Tepid Two-step

A mild-mannered governor almost takes a stand

Later that day, George F. Will, columnist and media pundit, described the  governor’s understated behavior as “tardy, timid, late and inconsequential.”

Earlier, Indiana governor Mike Pence had been at the microphone of WIBC in Indianapolis. A lack of excitement in the governor’s statement that afternoon, unfortunately, is typical; standard fare for Hoosiers hearing pronouncements from their mild-mannered chief executive.

“Well, this is a very exciting time for Indiana…” he sighed, dispassionately.

Ostensibly, Governor Pence went on air to tell the residents of his state which presidential candidate in the Republican Party he would support. That is, almost.

“I like and respect all three of the Republican candidates in the field…” He opened by heaping praise upon Donald Trump. “I particularly want to commend Donald Trump, who has given voice to the frustration of millions of working Americans… and I’m also particularly grateful that Donald Trump has taken a strong stand for Hoosier jobs… I’m grateful
for his voice in the national debate…” He acknowledged his admiration for neighboring Ohio governor John Kasich, but was really grateful for Trump. Then Governor Pence admitted who he would vote for; matter-of-factly, as if an afterthought.

“I’ve come to my decision about who I’m supporting and I’m not against anybody, but I will be voting for Ted Cruz.”

When I viewed the video coverage from the WIBC studio, I discerned no appreciable change in expression on the governor’s face; just the same concerned look he always wears; no enthusiasm.

Pence went on, in the course of the radio interview, to praise Ted Cruz for his unwavering stands on principle and “the courage of his convictions.” The same conservative principles, Pence said, that drew him to “the party” so many years ago.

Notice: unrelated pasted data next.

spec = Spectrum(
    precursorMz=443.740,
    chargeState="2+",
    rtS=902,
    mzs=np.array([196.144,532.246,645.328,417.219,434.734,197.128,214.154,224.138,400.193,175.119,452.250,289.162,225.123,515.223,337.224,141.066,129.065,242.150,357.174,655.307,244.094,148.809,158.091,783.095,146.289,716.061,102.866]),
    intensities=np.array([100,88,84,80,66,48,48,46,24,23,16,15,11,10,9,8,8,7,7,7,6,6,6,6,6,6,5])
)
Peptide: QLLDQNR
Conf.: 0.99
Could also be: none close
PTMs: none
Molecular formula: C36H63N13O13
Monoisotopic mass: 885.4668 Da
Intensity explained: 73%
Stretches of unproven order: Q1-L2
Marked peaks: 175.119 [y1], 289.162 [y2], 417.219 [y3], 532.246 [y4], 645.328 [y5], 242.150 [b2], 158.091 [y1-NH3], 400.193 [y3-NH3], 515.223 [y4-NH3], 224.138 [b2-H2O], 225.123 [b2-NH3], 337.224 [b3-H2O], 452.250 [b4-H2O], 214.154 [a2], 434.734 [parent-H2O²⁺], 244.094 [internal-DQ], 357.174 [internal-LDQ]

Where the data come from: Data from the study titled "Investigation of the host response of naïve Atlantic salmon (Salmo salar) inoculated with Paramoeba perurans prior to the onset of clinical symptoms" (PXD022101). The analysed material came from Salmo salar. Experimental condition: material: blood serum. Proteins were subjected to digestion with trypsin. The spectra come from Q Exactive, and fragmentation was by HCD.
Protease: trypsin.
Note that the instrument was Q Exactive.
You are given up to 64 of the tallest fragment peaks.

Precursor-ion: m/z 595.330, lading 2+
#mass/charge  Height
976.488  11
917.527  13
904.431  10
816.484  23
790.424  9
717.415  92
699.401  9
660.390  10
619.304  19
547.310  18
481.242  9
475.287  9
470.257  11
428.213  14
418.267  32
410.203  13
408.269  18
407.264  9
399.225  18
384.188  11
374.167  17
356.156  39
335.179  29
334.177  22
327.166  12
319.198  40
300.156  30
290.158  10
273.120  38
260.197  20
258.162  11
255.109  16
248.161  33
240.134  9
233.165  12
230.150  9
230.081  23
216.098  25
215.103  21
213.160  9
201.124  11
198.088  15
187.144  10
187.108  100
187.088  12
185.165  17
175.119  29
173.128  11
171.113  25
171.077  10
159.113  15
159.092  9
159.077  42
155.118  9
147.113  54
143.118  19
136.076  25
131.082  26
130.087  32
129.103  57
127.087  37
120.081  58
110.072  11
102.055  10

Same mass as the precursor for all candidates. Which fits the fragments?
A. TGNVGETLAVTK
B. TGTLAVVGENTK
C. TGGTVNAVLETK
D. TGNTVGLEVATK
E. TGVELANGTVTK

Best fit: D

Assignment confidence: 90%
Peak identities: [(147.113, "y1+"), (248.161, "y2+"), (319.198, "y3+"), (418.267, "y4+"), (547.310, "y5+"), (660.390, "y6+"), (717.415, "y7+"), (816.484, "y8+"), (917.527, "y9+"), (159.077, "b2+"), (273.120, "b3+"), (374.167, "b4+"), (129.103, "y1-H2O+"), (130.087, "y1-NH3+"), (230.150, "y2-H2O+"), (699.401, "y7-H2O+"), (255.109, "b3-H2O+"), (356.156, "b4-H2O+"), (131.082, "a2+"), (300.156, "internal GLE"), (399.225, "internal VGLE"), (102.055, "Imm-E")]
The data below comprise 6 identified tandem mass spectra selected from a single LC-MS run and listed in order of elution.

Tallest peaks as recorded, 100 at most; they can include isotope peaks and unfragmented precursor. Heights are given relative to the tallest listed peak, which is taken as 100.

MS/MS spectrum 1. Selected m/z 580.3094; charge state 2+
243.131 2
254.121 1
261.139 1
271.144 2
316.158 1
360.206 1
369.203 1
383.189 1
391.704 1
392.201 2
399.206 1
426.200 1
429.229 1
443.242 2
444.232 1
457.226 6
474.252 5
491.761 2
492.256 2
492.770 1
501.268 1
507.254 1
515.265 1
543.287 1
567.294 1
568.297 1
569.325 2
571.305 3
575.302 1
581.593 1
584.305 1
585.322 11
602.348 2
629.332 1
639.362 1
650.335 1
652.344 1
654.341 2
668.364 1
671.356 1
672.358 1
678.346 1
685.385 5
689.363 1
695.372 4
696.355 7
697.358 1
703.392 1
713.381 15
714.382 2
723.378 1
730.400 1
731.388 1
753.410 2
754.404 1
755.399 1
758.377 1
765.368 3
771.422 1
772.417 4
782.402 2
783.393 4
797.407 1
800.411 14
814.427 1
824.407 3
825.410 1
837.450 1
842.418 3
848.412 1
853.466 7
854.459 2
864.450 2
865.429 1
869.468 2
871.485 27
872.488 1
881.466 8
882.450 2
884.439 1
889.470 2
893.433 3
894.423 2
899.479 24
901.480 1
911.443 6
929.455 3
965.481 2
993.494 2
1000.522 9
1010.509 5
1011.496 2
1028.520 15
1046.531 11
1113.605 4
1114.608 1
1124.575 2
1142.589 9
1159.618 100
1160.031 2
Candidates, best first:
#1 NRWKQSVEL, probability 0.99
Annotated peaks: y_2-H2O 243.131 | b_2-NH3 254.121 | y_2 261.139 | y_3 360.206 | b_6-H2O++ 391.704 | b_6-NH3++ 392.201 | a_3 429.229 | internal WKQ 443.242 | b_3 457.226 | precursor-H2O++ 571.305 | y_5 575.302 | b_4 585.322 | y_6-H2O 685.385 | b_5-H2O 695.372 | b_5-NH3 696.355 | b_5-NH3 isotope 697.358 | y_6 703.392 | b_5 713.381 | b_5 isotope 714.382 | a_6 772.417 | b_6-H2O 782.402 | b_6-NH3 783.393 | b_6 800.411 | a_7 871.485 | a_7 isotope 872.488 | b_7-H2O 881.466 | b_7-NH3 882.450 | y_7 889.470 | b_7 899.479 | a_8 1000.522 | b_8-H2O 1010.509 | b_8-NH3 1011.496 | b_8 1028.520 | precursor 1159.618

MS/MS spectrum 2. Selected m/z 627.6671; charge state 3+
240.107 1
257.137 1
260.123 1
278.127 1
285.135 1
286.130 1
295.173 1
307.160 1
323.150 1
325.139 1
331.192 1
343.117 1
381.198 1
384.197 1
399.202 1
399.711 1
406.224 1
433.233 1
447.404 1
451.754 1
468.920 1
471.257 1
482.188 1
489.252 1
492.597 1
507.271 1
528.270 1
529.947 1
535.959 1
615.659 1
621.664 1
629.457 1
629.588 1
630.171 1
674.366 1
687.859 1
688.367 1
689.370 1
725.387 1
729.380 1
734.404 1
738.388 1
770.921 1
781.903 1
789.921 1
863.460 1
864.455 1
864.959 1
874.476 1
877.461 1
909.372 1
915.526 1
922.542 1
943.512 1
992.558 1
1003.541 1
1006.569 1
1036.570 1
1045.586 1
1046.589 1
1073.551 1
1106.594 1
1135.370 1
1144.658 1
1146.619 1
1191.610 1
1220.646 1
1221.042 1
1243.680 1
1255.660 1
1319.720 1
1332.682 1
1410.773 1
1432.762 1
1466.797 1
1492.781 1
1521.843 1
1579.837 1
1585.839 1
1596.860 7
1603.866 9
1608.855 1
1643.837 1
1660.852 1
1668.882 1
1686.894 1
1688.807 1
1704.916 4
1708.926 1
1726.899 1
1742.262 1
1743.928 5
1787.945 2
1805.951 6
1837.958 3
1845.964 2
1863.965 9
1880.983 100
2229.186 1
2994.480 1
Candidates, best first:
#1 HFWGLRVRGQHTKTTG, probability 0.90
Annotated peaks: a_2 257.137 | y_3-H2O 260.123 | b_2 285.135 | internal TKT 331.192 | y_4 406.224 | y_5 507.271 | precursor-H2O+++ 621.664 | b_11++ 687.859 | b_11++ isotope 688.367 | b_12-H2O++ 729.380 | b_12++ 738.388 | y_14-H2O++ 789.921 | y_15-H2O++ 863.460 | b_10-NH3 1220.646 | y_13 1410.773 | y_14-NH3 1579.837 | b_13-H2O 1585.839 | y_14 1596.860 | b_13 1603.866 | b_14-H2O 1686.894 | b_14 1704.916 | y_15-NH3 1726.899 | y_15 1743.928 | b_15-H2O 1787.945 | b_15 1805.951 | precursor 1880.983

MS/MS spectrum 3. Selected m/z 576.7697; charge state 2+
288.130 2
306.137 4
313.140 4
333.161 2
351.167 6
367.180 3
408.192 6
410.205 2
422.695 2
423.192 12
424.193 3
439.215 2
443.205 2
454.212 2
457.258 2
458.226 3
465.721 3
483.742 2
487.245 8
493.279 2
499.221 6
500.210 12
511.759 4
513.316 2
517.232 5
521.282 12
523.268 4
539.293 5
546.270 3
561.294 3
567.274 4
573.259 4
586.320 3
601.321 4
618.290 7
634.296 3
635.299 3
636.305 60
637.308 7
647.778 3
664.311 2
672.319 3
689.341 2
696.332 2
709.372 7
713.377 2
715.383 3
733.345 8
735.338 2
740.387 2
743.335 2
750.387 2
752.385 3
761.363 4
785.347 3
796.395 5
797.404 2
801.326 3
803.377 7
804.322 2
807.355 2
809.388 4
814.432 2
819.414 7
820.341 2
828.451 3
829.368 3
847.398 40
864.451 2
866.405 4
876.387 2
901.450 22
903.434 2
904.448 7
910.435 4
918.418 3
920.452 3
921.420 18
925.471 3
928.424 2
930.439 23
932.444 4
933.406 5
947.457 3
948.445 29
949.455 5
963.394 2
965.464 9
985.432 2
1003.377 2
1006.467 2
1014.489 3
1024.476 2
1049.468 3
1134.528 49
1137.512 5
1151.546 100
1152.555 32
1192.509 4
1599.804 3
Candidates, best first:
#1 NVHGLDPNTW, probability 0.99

One would get the impression, however, if one listened while preoccupied, that Governor Pence was actually supporting Donald Trump for the Republican nominee. After the time spent lauding Trump versus the time he used to highlight the case for Cruz, it would be an obvious conclusion.

“I respect the views of every Hoosier… I urge every Hoosier to make up their own mind… I wanted to make my decision known.” He offered to support “our party’s nominee, whoever that might be.” When prompted, “Who can beat Hillary Clinton?” Pence responded, “I’m for anybody.”

Contrast the lukewarm behavior of Governor Pence regarding Ted Cruz and the genuine enthusiasm of Wisconsin governor Scott Walker, toward the same candidate, and the difference is stark. When Governor Walker used the word “endorse” it was emphatic, no explanation necessary. Pence, however, never intended to use it.

Indiana’s primary election on May 3, at least in the presidential sense, may very well decide the “presumptive” nominee in the Republican Party’s presidential race. And this is the level of excitement a sitting
Republican governor of that state exhibits?

Governor Pence reminds me of the old, Cold War Potemkin Village concept so favored by the masters of the once-enslaved Eastern Europeans; presentable frontage, but when you peer behind the façade there’s
little structure; sometimes none at all.

His failures to take “Alamo” positions on critical issues over the last four years (Common Core, natural marriage, the RFRA, and this session, the SO/GI debacle) exemplify his reticence toward endorsement… or a tepid non-endorsement. But then, he did say, “I’m not against anybody.”

Originally Published May 2, 2016.

 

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